It was Nambu’s work that inspired Peter Higgs, Robert Brout, François Englert, and somewhat later (but independently), Gerry Guralnik, C. R. Hagen, Tom Kibble to develop the theoretical mechanism (now called the Higgs mechanism) for the Higgs boson in 1960. They found a loophole in a version of Goldstone theorem when it is was applied to relativistic gauge theories. In this mechanism the massless spin-zero particle (the Nambu-Goldstone boson) does not show up. It gets “eaten” by the massless gauge bosons giving them a mass. In the case of the weak interactions, these massive gauge bosons are the two charged W^± particles and the neutral Z particle, discovered at CERN in the early 1980’s (1984 Nobel Prize to Carlo Rubbia and Simon van der Meer!). A second massive spin-zero particle, the Higgs boson, is a consequence of this Higgs mechanism and represents excitation of the Higgs field about its new vacuum state. Higgs mechanism allows calculation of the interactions of the Higgs boson with all other particles, but unfortunately does not predict the mass of the Higgs particle itself.

The story of the discovery of Higgs mechanism will not be complete without mentioning the very significant contribution by Philip Anderson, a condensed matter physicist and one of the leading experts in superconductivity. In the summer of 1962, Anderson realized that in analogy with superconductivity, when you have both gauge symmetry and spontaneous symmetry breaking, the Nambu-Goldstone massless mode can combine with the massless gauge field modes to produce a physical massive vector field. His paper appeared in the particle physics section of the April 1963 issue of Physical Review. In Anderson’s words:

It is likely, then, considering the superconducting analog, that the way is now open for a degenerate-vacuum theory of the Nambu type without any difficulties involving either zero-mass Yang-Mills gauge bosons or zero-mass Goldstone bosons. These two types of bosons seem capable of “canceling each other out” and leaving finite mass bosons only.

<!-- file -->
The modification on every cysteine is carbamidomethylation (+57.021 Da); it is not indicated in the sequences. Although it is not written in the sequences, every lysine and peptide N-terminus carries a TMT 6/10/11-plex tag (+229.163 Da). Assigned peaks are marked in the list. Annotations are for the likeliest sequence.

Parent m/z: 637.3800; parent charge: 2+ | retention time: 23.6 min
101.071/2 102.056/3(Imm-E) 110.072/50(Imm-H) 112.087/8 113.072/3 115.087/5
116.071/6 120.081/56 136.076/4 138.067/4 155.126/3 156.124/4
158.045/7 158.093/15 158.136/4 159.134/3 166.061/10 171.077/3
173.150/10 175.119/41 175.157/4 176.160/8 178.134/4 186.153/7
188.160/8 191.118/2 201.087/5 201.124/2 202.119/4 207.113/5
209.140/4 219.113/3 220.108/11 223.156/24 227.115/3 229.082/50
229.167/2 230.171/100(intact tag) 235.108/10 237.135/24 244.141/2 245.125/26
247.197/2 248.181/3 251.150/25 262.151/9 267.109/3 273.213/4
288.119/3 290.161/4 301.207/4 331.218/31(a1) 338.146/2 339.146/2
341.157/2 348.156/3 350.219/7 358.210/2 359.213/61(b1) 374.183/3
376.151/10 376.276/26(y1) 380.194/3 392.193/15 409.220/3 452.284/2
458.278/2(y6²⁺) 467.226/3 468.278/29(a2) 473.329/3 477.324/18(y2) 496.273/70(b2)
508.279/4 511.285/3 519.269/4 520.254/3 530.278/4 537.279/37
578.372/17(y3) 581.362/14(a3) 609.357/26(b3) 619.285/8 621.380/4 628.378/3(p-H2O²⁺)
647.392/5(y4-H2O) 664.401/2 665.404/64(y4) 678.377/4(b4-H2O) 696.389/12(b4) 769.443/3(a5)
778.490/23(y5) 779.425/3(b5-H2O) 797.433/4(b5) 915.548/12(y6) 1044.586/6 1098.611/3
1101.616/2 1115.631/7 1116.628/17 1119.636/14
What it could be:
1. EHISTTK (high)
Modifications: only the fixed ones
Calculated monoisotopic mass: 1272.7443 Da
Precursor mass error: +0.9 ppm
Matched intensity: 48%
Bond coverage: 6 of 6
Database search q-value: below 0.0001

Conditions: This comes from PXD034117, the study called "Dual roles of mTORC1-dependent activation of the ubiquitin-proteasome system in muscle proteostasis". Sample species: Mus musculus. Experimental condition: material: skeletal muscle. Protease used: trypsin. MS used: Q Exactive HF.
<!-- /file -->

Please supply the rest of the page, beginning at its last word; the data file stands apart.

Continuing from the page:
Anderson did not provide an explicit relativistic example to supplement the non-relativistic superconductivity case. This was provided by several authors in 1964, with Higgs giving the first explicit relativistic model. Higgs was also the first to explicitly discuss the possible existence of a massive particle, that we now call a “Higgs particle.

Higgs mechanism is a part of the unification of electromagnetic and weak forces into a single theory, called the electroweak theory, which is a central tenet of the Standard Model of particle physics. It refers specifically to the generation of masses for the W^±, and Z weak gauge bosons through electroweak symmetry breaking. The electroweak theory was first suggested by Sheldon Glashow who incorporated these masses into the theory by hand, but did not explain their origin. Steven Weinberg (and independently, Abdus Salam), incorporated the Higgs mechanism into Glashow’s electroweak theory producing a consistent, unified electroweak theory. Gerard t’Hooft proved that the electroweak theory was renormalizable . The electroweak theory included a new particle, dubbed the Higgs boson, which, when included in the scattering calculations, completed a new theory—the Standard Model—which made sensible predictions even for very high-energy scattering. Below some extremely high temperature, the Higgs field causes spontaneous symmetry breaking during interactions. Particle masses are thought to come from interactions with the Higgs particle, which arises out of the spontaneous symmetry breaking.